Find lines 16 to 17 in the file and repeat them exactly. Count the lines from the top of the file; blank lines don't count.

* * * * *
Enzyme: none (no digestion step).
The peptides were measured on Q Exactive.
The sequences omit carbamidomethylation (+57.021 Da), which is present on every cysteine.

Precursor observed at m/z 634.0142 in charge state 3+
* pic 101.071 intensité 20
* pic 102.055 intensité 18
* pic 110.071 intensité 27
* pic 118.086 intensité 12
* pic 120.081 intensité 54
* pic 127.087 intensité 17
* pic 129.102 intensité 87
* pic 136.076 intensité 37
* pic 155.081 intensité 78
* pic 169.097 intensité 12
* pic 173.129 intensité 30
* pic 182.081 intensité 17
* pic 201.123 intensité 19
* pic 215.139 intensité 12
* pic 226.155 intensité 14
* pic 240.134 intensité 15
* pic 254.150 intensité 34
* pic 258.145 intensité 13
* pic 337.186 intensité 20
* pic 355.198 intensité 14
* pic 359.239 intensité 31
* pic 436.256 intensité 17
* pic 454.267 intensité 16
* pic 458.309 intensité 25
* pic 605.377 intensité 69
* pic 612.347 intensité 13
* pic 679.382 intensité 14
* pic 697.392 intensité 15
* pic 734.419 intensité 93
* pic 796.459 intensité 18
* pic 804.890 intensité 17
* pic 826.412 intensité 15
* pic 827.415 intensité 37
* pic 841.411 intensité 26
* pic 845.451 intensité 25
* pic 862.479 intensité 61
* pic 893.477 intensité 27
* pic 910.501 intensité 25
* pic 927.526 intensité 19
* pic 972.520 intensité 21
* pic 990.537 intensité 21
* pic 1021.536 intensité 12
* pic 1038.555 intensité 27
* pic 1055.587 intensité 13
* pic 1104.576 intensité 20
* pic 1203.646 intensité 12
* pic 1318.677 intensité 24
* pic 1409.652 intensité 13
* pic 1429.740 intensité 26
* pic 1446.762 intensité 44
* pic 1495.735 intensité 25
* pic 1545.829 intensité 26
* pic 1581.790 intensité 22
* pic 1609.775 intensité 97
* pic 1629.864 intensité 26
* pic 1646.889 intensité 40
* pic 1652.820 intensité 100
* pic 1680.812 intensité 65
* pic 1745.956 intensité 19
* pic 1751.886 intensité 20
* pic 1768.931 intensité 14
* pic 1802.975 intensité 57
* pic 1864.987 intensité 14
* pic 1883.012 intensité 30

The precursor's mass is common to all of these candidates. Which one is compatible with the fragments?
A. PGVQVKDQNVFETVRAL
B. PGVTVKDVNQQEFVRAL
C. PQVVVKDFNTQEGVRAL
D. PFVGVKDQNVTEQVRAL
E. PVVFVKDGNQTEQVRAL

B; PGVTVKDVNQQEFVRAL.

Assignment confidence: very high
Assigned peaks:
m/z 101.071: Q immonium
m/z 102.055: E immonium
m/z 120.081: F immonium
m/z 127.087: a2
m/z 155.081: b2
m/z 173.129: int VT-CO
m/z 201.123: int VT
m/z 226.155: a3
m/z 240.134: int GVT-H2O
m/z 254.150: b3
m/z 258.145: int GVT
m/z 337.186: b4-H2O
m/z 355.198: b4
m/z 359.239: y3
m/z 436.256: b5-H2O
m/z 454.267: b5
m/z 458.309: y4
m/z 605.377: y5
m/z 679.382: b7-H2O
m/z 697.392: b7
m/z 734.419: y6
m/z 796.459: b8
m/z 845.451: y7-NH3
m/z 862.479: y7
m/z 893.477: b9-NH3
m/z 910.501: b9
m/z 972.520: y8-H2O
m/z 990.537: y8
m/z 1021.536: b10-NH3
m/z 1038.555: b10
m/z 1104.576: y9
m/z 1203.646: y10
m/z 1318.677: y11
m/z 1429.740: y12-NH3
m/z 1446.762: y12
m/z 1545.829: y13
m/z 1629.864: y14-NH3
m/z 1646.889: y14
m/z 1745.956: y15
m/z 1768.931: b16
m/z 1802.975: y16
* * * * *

* pic 182.081 intensité 17
* pic 201.123 intensité 19